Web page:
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Effects of the Starch Molecular Structures in Barley Malts and Rice Adjuncts on Brewing Performance

1
Joint International Research Laboratory of Agriculture and Agri-Product Safety of Ministry of Education of China, Yangzhou University, Yangzhou 225009, Jiangsu Province, China
2
Centre for Nutrition and Food Science, Queensland Alliance for Agriculture and Food Innovation, The University of Queensland, St Lucia, Queensland, 4072 Australia
3
Co-Innovation Centre for Modern Production Technology of Grain Crops, Yangzhou University, Yangzhou 225009, China
*
Author to whom correspondence should be addressed.
Fermentation 2018, 4(4), 103; https://doi.org/10.3390/fermentation4040103
Received: 11 November 2018 / Revised: 30 November 2018 / Accepted: 13 December 2018 / Published: 16 December 2018
(This article belongs to the Special Issue Bioprocess and Fermentation Monitoring)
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Abstract

Background: Achieving optimal fermentation is challenging when the variation within malt starch structure and enzyme activities are not part of the standard malting specifications. This study explores how the variation of starch and starch amylolytic enzymes in both malts and rice adjuncts affect the mashing and the subsequent yeast fermentation in the laboratory-scale production of beer. Results: The addition of rice adjuncts significantly increased the maltose content whilst reducing the glucose content during mashing. The maltotriose content, released during mashing, was significantly negatively correlated with the total amylose content (r = −0.64, p < 0.05), and significantly negatively correlated with the number of amylopectin longer chains (degree of polymerization 37–100) (r = −0.75, p < 0.01). During fermentation, while the content of maltotriose significantly and positively correlated with both the rate and amount of ethanol production (r = 0.70, p < 0.05; r = 0.70, p < 0.05, respectively), the content of soluble nitrogen in the wort was significantly and positively correlated with both the rate and the amount of ethanol production (r = 0.63, p< 0.05; r = 0.62, p < 0.05, respectively). The amount of amylopectin with longer chains was; however, significantly negatively correlated with the ethanol production (r = −0.06, p < 0.05). Small variations among the ethanol concentration and the rate of ethanol production during fermentation were found with the addition of different rice varieties. Conclusions: The effects of the rice adjuncts on the performance of fermentation depends on the properties of the malt, including the protein modification and malt enzyme activities. This study provides data to improve standard malt specifications in order for brewers to acquire more efficient fermentation, and includes useful molecular structural characterisation. View Full-Text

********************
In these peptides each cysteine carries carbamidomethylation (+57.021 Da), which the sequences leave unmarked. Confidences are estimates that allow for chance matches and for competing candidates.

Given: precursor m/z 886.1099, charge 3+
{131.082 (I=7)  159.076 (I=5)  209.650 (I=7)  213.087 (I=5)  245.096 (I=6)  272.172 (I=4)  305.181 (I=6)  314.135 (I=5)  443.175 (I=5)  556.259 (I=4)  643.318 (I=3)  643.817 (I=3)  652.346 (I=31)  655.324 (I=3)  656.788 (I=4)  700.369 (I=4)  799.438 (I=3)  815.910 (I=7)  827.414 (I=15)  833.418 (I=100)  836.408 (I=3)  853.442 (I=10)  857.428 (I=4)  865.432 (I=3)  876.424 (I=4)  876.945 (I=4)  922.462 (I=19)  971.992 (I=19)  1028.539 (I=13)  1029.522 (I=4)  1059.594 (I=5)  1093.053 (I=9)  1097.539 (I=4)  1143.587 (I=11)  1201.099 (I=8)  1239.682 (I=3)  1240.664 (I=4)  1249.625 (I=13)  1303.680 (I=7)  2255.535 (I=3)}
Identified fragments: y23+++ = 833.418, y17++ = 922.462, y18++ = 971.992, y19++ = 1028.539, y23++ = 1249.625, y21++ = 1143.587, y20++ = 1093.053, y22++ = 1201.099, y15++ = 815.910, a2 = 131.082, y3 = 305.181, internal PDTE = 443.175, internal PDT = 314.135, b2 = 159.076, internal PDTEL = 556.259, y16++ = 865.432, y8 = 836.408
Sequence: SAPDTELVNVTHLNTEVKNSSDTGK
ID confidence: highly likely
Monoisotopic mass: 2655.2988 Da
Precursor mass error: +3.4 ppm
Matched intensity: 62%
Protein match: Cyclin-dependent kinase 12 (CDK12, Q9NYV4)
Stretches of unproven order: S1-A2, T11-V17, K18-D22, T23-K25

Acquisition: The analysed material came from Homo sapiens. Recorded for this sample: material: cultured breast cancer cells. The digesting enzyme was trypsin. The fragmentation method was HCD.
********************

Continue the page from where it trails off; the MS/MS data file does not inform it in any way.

Keywords: structural characterisation; size-exclusion chromatography; barley (hordeum vulgare); rice adjuncts; amylose; amylopectin; yeast fermentation; ethanol structural characterisation; size-exclusion chromatography; barley (hordeum vulgare); rice adjuncts; amylose; amylopectin; yeast fermentation; ethanol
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Yu, W.; Quek, W.P.; Li, C.; Gilbert, R.G.; Fox, G.P. Effects of the Starch Molecular Structures in Barley Malts and Rice Adjuncts on Brewing Performance. Fermentation 2018, 4, 103.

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